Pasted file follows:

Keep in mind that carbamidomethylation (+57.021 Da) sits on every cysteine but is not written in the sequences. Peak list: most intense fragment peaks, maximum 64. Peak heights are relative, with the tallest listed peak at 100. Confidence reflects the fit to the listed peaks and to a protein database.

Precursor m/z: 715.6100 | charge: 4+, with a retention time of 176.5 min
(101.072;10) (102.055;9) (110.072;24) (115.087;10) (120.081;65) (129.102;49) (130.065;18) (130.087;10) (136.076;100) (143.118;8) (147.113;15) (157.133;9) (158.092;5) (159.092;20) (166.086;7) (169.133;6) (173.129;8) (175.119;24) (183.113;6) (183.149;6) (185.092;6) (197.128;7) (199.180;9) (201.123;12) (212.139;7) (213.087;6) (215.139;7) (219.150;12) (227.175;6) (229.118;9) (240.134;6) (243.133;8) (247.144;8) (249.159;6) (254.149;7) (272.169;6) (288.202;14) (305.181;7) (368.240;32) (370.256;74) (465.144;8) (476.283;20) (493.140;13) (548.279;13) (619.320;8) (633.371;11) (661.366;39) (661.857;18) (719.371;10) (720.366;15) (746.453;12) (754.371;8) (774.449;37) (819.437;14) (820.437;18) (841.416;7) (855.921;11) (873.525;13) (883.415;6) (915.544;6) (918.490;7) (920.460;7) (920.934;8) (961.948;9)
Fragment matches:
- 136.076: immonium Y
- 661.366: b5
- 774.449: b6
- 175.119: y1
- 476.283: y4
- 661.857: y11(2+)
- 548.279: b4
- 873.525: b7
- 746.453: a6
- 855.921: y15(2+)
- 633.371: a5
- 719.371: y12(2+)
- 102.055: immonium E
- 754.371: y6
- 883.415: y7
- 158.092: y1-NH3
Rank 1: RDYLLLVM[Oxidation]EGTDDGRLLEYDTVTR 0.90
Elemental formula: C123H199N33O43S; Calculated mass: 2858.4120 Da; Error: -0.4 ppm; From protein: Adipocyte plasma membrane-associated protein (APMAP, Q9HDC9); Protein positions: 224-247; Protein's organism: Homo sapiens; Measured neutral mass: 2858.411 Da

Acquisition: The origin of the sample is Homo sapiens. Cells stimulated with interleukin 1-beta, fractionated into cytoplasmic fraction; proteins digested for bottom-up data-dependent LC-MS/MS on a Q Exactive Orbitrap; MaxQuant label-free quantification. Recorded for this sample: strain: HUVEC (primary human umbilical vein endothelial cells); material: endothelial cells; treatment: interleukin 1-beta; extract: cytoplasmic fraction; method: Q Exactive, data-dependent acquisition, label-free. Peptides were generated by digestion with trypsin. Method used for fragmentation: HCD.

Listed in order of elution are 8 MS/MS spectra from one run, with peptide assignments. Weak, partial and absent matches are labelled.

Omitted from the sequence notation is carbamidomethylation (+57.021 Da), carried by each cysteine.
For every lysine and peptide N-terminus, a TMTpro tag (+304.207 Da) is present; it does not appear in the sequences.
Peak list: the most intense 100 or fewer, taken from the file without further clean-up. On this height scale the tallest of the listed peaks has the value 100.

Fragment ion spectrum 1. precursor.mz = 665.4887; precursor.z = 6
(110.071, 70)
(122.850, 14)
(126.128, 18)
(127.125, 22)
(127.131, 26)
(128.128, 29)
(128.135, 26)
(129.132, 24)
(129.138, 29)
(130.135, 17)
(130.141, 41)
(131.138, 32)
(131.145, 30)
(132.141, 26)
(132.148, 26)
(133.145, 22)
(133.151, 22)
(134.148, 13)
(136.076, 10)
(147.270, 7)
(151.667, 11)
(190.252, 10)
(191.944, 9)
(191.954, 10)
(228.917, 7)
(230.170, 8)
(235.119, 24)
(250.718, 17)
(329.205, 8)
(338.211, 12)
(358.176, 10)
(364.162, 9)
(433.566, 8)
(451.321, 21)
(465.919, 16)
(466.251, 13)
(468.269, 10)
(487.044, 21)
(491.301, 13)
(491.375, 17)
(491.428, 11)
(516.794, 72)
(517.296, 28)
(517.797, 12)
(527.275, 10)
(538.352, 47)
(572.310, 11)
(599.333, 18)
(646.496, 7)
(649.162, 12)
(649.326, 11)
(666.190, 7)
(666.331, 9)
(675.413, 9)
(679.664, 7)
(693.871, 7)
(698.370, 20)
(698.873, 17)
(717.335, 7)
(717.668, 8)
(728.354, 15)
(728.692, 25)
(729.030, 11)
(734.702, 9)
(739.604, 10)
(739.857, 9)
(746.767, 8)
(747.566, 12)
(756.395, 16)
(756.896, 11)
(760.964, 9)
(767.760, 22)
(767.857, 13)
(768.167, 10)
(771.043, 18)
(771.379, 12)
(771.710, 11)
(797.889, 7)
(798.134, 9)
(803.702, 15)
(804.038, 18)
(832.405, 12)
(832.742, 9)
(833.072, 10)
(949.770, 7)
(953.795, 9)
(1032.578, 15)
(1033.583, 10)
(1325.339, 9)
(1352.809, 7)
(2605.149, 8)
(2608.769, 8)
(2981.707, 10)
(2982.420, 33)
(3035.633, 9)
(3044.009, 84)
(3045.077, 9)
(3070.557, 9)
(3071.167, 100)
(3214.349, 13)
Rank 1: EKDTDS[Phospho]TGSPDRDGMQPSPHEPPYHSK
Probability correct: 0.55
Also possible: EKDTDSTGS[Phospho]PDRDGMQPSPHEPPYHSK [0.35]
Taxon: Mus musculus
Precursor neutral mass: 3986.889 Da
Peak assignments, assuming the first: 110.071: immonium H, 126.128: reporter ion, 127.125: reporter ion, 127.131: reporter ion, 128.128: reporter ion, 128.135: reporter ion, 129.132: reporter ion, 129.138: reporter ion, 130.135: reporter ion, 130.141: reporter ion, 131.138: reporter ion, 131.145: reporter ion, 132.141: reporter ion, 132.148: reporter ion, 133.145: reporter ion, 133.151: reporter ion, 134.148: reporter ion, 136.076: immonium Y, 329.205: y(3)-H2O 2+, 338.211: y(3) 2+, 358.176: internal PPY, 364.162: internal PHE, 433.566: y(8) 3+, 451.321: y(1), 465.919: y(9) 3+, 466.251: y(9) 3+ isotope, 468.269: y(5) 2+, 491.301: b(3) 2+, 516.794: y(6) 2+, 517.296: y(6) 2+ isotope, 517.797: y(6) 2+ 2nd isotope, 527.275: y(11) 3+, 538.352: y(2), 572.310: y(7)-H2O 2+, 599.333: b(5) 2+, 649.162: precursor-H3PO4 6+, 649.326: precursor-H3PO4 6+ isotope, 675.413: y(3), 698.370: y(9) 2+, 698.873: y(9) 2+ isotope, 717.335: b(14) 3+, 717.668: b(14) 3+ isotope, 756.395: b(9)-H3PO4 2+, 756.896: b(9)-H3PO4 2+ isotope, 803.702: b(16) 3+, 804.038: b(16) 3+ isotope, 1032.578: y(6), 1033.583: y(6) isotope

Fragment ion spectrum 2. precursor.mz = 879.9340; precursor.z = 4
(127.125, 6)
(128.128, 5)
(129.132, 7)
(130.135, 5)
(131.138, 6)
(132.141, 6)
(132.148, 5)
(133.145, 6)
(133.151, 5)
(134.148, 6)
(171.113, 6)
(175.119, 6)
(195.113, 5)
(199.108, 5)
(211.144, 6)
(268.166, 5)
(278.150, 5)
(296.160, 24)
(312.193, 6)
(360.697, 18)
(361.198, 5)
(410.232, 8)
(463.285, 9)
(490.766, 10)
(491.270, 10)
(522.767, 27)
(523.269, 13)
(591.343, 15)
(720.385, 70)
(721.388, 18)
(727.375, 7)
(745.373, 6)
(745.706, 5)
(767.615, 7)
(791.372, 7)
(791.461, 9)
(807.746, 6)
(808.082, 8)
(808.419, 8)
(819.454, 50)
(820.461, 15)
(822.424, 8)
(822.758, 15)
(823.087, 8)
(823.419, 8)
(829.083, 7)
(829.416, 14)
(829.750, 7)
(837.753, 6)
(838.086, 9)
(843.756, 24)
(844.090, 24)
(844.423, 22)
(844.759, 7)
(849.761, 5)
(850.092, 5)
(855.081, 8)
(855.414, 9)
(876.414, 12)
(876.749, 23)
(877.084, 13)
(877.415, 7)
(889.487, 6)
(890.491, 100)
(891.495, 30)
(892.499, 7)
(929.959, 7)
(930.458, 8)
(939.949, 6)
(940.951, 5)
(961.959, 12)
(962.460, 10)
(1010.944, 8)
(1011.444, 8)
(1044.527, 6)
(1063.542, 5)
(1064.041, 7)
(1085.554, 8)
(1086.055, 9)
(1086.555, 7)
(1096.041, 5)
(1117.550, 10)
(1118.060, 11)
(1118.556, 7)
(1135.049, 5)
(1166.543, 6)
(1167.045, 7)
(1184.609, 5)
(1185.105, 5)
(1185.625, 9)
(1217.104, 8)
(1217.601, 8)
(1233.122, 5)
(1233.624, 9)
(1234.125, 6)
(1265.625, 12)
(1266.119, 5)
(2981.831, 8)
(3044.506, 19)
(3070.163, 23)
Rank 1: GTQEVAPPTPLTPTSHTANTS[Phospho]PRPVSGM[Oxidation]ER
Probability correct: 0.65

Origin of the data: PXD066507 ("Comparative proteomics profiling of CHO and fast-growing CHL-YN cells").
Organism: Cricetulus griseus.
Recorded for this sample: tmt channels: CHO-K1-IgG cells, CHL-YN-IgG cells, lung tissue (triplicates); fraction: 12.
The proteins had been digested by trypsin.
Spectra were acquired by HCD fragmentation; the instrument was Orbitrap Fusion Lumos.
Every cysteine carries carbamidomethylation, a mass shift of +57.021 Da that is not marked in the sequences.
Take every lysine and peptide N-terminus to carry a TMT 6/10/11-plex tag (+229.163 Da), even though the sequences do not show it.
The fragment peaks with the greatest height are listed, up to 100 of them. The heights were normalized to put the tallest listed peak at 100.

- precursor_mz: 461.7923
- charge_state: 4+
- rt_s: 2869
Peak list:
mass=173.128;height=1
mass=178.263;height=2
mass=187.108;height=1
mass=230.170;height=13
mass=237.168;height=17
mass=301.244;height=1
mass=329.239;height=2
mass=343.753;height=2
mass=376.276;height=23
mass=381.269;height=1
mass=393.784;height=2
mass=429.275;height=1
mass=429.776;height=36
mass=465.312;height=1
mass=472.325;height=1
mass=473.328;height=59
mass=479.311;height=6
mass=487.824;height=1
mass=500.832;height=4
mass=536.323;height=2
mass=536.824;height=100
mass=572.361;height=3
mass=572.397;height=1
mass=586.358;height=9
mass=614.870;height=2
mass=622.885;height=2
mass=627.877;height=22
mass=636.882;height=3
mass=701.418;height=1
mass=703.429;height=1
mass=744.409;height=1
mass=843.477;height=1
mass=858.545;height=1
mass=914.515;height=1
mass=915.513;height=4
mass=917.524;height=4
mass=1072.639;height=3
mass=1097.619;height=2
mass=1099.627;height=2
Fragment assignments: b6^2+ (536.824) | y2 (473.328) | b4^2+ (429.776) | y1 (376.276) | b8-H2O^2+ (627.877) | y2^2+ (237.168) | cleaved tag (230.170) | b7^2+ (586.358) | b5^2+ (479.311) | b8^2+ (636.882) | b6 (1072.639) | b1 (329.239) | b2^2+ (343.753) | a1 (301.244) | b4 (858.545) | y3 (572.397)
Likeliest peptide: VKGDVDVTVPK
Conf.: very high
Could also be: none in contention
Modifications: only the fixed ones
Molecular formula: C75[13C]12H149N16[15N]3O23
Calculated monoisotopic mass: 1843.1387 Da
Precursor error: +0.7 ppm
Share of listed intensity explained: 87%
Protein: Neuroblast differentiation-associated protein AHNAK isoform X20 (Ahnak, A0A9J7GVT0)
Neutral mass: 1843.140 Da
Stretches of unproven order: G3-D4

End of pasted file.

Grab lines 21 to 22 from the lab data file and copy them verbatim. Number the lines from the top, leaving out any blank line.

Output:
Rank 1: RDYLLLVM[Oxidation]EGTDDGRLLEYDTVTR 0.90
Elemental formula: C123H199N33O43S; Calculated mass: 2858.4120 Da; Error: -0.4 ppm; From protein: Adipocyte plasma membrane-associated protein (APMAP, Q9HDC9); Protein positions: 224-247; Protein's organism: Homo sapiens; Measured neutral mass: 2858.411 Da